According to the World Bank’s Doing Business 2018 survey on the impacts of laws and regulations on local businesses throughout their life cycle, Thailand is ranked No. 26 on the overall performance among the 190 participating economies, a surge of 20 ranks from No. 46 in the previous survey,
The distance to frontier (DTF) score is 77.44, an increase of 5.68 points from 71.76 points last year.
Thailand has made impressive strides over the years, and for the first time has joined the group of top 10 economies showing the most improvement in performance, as measured by several indicators in 10 areas. The other nine most improvers are Brunei Darussalam, Malawi, Kosovo, India, Uzbekistan, Zambia, Nigeria, Djibouti and El Salvador.
Together, these top improvers implemented the highest number of business regulatory reforms from 2016 to 2017, including those related to minority investor protection.
Protecting Minority Investor Ranking
In the specific area of minority investor protection, Doing Business 2018 survey ranks Thailand at No. 16, an increase of 11 spots from No. 27 last year. This noteworthy progress is represented by the DTF score of 73.33 points, a mega jump of 8.33 points from 65 points a year earlier.
Compared with other East Asia & Pacific economies, Thailand ranks No. 4 moving up two positions from No. 6, following only Singapore, Malaysia and Hong Kong.
Developments on Minority Investor Protection
Thailand performs better in the Minority Investor Protection Category, with the overall scores (on the scale of 0 to 10) moving up from 8.0 to 8.3 on the Conflict of Interest Regulation Index, and from 5.3 to 6.3 on the Shareholder Governance Index.
The overall improvement is the result of performance in six specific areas; while achieving a perfect 10 since 2006 in (1) Extent of Disclosure Index and maintaining 7 points in (2) Extent of Director Liability Index, Thailand moves up from 7 to 8 on (3) Ease of Shareholder Suits Index. This contributes to a rise from 8.0 to 8.3 on the Conflict of Interest Regulation Index.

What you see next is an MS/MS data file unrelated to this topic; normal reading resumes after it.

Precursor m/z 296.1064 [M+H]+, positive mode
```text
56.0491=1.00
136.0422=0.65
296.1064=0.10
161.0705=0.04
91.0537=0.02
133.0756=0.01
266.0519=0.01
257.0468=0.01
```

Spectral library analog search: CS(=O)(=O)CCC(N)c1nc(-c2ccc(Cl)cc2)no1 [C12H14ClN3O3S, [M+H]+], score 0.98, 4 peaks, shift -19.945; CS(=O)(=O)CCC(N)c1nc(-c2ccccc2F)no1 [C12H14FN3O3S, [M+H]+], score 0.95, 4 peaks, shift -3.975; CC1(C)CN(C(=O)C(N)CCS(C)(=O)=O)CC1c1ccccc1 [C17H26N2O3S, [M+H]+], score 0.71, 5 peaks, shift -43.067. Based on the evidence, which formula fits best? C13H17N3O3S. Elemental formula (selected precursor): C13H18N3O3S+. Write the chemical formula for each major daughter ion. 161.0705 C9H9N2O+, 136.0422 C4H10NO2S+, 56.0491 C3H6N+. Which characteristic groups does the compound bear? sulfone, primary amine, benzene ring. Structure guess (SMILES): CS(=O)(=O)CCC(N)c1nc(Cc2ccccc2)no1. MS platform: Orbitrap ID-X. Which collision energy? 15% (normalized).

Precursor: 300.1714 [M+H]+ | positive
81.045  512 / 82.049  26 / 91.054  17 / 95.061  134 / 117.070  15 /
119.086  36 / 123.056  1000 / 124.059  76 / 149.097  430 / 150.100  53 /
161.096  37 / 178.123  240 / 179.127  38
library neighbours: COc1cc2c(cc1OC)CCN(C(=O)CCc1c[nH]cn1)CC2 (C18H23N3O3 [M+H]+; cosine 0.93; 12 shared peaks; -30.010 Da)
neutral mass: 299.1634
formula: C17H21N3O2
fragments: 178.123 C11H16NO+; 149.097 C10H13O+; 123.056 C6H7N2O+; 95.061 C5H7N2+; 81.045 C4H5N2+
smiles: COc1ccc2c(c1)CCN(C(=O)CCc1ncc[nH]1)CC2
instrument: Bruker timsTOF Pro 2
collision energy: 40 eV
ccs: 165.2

Thailand also moves up from 4 to 5 in (4) Extent of Shareholder Rights Index and from 5 to 7 on (5) Extent of Ownership and Control Index, while remains at 7 on (6) Extent of Corporate Transparency Index, resulting in a surge from 5.3 to 6.3 on the Corporate Transparency Index.
As an independent government agency, the SEC plays a leading role in protecting minority investors. Its primary responsibilities include tracking and measuring listed companies’ and relevant entities’ strength in the key aspects of disclosure, director liability, shareholder suits, shareholder rights, ownership and control, and corporate transparency.
Apart from the Securities Law, other legislations govern the protection of minority investors since both listed companies and limited companies are involved. Therefore, Doing Business 2018 survey takes into consideration the rules and regulations issued under the laws administered by several responsible agencies, for example, the Securities and Exchange Act B.E. 2535 (1992), the Civil and Commercial Code, the Public Limited Companies Act B.E. 2535 (1992), the Civil Procedure Code, and the Stock Exchange of Thailand (SET)’s notifications.
In the continued effort to ensure that investors are properly protected, the SEC contributes to the reforms of the Civil and Commercial Code and the Public Limited Companies Act B.E. 2535 (1992). This includes increasing minority investors’ rights to participate in the decision-making on the company’s important matters. The SEC also receives enthusiastic cooperation from the Office of the Public Sector Development Commission (OPDC) and the Department of Business Development in the context of capital market investor protection.
A recent milestone is the issuance of the Order of the Head of the National Council for Peace and Order No. 21/2560 Subject: Law Amendments for Facilitating Ease of Doing Business, which has come into force since April 4, 2017. This contributes three more points for Thailand in the Minority Investor Protection Category.
In addition, the SEC cooperates with OPDC by actively participating in the Doing Business survey, updating its progress and clarifying facts to the World Bank on a continued basis. This is to promote better understanding of the rules and regulations prescribed in the SEC notifications and reaffirm the SEC’s compliance with the World Bank’s standards. This effort contributes two more points to the Category.
The followings are the essences of the Order of the Head of the National Council for Peace and Order No. 21/2560 Subject: Law Amendments for Facilitating Ease of Doing Business:
- Allow minority shareholders to discuss any issues related to the company including the company’s activities and financial performance, and address questions they may have by reducing the threshold required to call extraordinary meeting, from 20 percent to 10 percent. (Section 100 of the Public Limited Companies Act B.E. 2535 (1992));